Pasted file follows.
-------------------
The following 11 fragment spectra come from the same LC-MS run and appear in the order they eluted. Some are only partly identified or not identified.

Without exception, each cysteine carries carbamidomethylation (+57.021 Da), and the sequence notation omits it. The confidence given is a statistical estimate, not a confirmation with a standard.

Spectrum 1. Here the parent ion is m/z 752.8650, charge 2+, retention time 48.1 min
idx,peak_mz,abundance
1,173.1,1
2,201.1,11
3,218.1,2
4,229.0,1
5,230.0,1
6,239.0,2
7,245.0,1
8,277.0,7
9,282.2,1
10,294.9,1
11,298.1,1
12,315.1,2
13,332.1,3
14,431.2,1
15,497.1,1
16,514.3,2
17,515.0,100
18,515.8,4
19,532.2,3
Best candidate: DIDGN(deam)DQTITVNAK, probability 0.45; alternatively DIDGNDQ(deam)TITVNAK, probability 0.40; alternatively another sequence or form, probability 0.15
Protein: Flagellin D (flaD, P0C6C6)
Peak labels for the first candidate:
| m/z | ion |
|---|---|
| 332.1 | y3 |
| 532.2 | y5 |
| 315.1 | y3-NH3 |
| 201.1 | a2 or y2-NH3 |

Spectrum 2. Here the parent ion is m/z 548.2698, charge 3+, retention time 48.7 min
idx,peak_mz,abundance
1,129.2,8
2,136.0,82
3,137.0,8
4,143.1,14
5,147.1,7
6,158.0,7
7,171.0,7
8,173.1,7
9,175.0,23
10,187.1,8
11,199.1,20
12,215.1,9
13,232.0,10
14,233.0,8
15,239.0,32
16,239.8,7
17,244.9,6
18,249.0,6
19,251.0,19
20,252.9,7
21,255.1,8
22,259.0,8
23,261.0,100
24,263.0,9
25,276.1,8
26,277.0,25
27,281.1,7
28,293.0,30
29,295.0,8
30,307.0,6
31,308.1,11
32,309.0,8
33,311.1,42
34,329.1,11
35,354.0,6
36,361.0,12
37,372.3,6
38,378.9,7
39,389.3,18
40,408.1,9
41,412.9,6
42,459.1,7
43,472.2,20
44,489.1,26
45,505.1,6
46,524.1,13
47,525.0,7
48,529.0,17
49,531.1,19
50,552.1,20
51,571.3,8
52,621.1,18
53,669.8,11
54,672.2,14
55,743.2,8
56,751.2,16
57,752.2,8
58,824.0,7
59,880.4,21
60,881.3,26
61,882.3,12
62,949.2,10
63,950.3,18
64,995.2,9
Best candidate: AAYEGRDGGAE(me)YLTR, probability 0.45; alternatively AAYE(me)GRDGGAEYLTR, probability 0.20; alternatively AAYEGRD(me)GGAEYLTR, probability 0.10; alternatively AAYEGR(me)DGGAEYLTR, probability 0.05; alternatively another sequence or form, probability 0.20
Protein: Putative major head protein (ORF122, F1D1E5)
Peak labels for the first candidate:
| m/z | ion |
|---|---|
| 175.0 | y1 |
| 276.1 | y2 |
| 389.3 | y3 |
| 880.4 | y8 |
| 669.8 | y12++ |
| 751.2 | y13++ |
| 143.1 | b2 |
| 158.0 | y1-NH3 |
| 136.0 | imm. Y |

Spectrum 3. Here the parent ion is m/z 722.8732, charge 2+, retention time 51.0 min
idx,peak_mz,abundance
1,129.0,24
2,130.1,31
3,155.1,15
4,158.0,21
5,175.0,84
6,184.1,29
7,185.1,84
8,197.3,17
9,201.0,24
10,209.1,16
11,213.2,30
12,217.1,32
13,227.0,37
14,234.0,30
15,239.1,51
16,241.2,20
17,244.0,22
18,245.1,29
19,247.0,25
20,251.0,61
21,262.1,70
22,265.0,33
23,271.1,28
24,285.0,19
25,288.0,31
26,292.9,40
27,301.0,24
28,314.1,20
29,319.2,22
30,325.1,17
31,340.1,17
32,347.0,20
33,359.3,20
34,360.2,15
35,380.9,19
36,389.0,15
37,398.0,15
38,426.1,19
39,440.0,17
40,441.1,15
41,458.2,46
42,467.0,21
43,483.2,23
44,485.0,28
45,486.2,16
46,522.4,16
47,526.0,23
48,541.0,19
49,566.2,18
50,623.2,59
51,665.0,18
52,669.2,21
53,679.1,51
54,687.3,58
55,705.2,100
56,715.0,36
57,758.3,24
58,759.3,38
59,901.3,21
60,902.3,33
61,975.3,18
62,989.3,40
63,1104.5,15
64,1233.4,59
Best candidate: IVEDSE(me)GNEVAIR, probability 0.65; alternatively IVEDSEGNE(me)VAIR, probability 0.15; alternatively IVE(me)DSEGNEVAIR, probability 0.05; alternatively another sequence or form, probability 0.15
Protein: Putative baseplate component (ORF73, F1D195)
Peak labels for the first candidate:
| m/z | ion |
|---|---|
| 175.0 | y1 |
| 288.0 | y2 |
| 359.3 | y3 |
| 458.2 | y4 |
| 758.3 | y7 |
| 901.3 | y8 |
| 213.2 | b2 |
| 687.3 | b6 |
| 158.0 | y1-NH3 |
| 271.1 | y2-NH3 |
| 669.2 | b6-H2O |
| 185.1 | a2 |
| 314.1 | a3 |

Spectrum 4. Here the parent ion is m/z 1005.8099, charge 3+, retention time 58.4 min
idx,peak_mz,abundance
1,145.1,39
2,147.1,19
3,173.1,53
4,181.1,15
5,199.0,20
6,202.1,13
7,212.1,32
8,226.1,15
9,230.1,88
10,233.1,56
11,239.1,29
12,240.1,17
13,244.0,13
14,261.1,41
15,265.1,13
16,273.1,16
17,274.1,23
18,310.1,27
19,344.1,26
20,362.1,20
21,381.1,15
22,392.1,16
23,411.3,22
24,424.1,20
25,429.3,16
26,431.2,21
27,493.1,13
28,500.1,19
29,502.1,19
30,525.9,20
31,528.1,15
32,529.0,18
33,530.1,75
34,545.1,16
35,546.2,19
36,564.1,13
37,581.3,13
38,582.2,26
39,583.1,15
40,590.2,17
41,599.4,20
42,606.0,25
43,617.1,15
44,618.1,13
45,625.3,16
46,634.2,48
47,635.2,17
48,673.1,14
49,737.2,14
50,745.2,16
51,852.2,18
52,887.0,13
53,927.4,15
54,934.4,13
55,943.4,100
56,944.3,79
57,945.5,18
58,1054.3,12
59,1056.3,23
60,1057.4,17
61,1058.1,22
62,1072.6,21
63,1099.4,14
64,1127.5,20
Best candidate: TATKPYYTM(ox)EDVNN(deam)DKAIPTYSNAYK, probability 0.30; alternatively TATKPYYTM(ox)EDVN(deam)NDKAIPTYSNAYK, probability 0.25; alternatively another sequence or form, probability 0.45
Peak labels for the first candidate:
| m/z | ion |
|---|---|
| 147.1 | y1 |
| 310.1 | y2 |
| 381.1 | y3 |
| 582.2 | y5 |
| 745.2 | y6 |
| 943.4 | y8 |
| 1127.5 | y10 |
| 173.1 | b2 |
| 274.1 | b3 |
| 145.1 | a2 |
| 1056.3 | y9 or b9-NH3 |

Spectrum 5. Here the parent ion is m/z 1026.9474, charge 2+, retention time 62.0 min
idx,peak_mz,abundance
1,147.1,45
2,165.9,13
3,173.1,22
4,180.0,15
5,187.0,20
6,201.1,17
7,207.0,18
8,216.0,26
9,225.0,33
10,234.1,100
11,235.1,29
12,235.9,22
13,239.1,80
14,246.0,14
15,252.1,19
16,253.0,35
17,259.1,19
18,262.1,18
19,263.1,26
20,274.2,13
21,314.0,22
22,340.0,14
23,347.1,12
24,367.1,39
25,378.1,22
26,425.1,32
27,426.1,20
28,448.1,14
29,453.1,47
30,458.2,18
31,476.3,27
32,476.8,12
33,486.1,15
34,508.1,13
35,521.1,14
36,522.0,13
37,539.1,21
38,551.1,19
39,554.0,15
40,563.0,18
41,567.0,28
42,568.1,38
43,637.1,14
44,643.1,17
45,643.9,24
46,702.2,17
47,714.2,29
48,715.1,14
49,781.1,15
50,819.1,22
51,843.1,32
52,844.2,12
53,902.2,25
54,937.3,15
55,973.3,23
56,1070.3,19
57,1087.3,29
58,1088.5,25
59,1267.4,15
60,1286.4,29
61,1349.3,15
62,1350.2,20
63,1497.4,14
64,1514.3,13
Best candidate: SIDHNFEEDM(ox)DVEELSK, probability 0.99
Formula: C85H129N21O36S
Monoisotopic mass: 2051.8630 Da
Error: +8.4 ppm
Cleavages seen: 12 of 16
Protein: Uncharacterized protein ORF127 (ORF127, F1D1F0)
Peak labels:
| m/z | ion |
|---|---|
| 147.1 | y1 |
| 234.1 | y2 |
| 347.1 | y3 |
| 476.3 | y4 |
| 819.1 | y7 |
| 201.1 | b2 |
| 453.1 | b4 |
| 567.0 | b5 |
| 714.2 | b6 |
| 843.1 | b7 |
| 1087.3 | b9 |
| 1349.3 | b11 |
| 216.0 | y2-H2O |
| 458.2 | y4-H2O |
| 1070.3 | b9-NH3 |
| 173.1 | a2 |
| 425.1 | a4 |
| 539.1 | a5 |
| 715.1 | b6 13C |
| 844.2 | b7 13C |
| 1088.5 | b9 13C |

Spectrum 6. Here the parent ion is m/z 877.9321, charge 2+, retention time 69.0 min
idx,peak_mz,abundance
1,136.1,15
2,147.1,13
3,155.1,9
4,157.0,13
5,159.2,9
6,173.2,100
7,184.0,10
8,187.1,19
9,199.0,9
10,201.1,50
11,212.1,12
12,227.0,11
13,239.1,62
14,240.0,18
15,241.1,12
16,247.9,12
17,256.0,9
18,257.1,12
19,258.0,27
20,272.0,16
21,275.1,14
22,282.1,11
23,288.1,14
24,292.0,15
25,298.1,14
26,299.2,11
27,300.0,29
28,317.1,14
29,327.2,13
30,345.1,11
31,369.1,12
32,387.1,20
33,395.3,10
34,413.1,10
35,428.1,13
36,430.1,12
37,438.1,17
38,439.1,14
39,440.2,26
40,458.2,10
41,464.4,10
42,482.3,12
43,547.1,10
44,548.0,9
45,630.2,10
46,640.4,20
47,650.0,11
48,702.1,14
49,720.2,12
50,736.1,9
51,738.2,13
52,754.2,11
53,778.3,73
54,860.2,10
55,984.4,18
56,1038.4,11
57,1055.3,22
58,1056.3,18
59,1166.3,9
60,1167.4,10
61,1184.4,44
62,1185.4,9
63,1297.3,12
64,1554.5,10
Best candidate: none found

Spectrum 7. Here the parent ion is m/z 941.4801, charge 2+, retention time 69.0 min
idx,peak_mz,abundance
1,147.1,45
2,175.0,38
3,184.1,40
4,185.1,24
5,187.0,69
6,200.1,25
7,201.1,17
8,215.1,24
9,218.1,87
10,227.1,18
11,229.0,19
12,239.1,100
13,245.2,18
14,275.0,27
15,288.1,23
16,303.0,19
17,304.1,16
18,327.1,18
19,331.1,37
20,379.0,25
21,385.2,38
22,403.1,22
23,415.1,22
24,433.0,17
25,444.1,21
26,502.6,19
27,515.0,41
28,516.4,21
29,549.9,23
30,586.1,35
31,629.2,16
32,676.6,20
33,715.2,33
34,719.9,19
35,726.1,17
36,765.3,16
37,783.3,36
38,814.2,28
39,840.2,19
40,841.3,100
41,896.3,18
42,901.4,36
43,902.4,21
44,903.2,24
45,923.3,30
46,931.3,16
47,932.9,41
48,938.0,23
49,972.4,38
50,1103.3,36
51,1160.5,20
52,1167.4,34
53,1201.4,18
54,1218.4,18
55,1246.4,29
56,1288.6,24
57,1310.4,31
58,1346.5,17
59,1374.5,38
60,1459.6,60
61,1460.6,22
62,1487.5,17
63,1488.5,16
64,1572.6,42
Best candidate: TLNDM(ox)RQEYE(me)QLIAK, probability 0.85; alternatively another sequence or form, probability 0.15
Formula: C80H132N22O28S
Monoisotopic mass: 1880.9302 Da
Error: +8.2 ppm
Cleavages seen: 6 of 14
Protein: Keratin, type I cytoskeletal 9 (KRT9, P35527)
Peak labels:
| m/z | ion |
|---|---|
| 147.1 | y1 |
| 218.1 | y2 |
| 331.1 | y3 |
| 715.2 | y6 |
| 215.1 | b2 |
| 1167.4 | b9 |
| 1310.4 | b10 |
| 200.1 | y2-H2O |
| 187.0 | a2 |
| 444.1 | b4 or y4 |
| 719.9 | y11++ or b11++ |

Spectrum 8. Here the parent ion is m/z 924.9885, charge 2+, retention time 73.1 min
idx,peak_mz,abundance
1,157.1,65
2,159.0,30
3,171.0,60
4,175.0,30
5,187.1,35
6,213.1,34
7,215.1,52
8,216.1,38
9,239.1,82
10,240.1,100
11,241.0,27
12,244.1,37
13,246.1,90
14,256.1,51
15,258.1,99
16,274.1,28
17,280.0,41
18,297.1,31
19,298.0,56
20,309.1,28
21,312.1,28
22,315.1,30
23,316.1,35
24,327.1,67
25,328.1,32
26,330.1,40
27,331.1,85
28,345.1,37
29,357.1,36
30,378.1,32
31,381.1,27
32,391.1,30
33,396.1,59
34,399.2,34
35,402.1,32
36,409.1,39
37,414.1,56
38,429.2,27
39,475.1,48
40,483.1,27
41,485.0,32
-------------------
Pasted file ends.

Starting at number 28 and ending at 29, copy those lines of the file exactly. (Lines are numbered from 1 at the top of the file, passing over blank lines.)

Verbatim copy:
|---|---|
| 332.1 | y3 |